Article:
BELOIT — The art of filmmaking can effect change, especially when it’s done in Beloit.
That’s what filmmakers at the Beloit International Film Festival’s (BIFF) 2017 BIFFY awards said about the 10-day celebration of screen artistry otherwise known as BIFF. The festival kicked off Friday, Feb. 24, and ran through Sunday, March 5.
Assistant Director Max Maiken said the festival’s first weekend was strong although numbers were still coming in for the next weekend. He said there was a lot of energy surrounding the festival this year, more activities surrounding it and many out-of-towners who attended festivities.
Filmmakers and fans gathered for the BIFFY awards held Saturday evening at La Casa Grande. After sharing their experiences, award winners were honored during the ceremony emceed by BIFF co-founder Becky Rogers.
The evening's big winner with two awards was “American Street Kid” produced by BIFF 2017 Honorary Chair Jon Pavlovsky and Michelle Kaufer. The film is about teen homelessness in Los Angeles.
Earlier in the week, the film was the choice for the Blackhawk Bank People’s Choice Award, selected by regular attendees at the BIFF Year ‘Round Wednesday evening film series at the Hendricks Center at Beloit College. The film, part of the Beloit Health System’s BIFF CARES series, also received BIFF’s top award, the Power of Film Award.
Although Beloit is a bit quieter and colder than Hollywood, Pavlovsky said the community embraced his film in a big way. In an interview before the ceremony, Pavlovsky said many of his audiences had watched Project 16:49, about unaccompanied youth, and were prepared to talk about solutions for teen homelessness. Pavlovski said he was also impressed with how the community made the arts and film the focus of the festival.
He also said he was impressed with the volunteers including an attorney who was his volunteer driver. It seemed the entire community came together.
“They made it feel as an art form as opposed to a business,” Pavlovsky said.
BIFF Executive Director Rod Beaudoin received the Lifetime Achievement Award for his service to BIFF for the past 12 years. Filmmaker Damien Patrik said Beaudoin treated filmmakers like royalty, with cars to drive them around, great parties and personal introductions to other filmmakers. Patrik said his week in Beloit keeps his morale high year round.
The executive director BIFFY, went to the Beloit Daily News for its recognition and support of BIFF from its earliest days. The Beloit Daily News prints and distributes the program as an insert to 10,000 homes in the weeks before the festival.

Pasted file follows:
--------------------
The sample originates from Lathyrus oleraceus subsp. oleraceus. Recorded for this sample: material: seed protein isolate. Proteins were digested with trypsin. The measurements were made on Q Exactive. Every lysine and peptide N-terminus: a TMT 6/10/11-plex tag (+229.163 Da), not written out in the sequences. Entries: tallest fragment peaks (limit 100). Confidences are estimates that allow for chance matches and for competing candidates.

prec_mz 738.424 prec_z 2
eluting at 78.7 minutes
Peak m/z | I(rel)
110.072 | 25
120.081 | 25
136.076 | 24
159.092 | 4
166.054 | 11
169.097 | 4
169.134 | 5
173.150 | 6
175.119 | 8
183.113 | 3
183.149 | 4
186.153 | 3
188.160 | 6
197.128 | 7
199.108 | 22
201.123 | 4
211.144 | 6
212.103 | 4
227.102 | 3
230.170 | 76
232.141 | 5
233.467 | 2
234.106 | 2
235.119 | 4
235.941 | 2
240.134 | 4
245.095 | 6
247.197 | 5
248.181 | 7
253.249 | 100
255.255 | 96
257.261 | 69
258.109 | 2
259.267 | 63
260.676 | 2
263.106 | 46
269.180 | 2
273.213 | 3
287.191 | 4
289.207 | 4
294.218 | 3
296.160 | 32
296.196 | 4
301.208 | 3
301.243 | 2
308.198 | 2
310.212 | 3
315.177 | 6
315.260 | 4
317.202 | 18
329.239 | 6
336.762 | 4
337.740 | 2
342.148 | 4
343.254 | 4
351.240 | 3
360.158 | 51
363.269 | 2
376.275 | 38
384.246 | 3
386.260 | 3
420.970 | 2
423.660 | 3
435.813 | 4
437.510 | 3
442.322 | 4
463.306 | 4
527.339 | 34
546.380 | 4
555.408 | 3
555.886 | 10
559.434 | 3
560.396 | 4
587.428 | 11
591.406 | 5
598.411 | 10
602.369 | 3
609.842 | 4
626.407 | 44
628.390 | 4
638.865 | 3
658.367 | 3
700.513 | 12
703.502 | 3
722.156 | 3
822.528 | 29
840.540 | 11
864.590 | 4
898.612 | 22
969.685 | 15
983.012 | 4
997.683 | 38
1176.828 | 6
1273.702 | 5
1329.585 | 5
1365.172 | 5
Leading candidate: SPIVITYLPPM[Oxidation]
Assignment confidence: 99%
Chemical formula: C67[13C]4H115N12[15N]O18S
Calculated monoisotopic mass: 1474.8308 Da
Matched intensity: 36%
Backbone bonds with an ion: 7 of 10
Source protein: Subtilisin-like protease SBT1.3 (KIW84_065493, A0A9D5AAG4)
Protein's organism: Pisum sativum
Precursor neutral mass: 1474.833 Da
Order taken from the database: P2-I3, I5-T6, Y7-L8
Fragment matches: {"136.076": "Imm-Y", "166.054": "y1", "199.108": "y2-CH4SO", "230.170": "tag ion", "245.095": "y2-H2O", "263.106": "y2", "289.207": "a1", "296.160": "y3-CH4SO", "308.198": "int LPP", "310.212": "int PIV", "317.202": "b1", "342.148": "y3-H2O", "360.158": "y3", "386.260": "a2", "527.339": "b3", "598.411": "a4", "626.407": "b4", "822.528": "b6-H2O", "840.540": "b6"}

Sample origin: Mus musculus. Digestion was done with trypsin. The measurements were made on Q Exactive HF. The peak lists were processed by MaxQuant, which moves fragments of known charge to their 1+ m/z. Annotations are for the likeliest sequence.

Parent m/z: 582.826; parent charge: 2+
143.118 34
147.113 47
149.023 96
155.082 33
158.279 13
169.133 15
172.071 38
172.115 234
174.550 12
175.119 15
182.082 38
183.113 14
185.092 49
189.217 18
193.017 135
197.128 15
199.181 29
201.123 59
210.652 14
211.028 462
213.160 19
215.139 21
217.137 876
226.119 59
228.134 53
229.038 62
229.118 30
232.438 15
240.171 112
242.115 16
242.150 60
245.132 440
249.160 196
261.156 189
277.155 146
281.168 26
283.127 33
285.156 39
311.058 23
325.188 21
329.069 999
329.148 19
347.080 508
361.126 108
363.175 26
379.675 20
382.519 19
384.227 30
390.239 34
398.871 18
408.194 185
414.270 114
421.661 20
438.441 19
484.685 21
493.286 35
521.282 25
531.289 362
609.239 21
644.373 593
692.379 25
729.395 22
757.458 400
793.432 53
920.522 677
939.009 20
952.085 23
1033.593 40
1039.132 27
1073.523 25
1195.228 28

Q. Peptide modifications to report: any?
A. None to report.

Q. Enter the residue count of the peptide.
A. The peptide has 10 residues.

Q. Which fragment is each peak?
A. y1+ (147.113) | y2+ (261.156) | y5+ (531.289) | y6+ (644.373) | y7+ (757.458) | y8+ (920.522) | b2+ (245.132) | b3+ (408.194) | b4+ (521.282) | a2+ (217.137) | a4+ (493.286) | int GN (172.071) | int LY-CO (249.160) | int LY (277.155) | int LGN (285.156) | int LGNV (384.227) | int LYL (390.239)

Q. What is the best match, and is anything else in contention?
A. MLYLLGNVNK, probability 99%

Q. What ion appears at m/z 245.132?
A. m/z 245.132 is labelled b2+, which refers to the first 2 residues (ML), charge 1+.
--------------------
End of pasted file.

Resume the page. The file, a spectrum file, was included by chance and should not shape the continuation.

Other awards given out Saturday night included: Director of Programming, “Last Days of Summer”; Best Narrative Short, “A Beautiful Day”; Best Documentary Short, “Journey to Aleppo”; Ken Hendricks Award for Excellence, “Heart of Nuba”; the Josh Burton award, “Hear the Silence”; Best Documentary Feature, “Saving Banksy”; Best Narrative Feature, “Demimonde”; Best Wisconsin Feature, “Bear and the Owl”; Best Illinois Feature, “The Monster Within”; Best Wisconsin Short “Gemutlichkeit”; Best Illinois Short, “Strongroom” and Best Foreign Language Feature, “The Open Door” (La Puerta Abierta).
“Bear and Owl” producers Jan Jensen and Mark Allen Davis said it was an amazing week for them to show the story of the late Clinton schools superintendent Bob Jensen’s therapeutic artwork. In 1986 Jensen sent then 7-year-old Joni Vorass Lillard cartoon-filled and sometimes life-sized cards to lift her spirits.
Jensen’s daughter, Jan, said all five of the showings were sold out resulting in a sixth showing on Sunday. The film brought out those who knew Vorass Lillard’s family as well as a huge Clinton crowd.
“It was a Clinton family and high school reunion,” Jan Jensen said.
Jensen said many of the Clintonites were surprised with how downtown Beloit has blossomed and grown.
The festival was also life changing for Jean-Andre Fourestie of Canada and Julie Gourdain of Paris, France. The two international filmmakers said it was a rich experience to be able to share their films and find commonalities with others with a love of film.
Gourdain’s short film “Veil of Silence” was about a teen girl in 1968 France who went to a home to give birth anonymously. Fourestie’s film “Stone Story” was a long feature documentary about an aging hippie and his family as they come to terms with the choices made to follow one’s true values.
Showing his film, which took four years to create, was a special experience to have in Beloit. Fourestie said it was an experience he will always carry with him.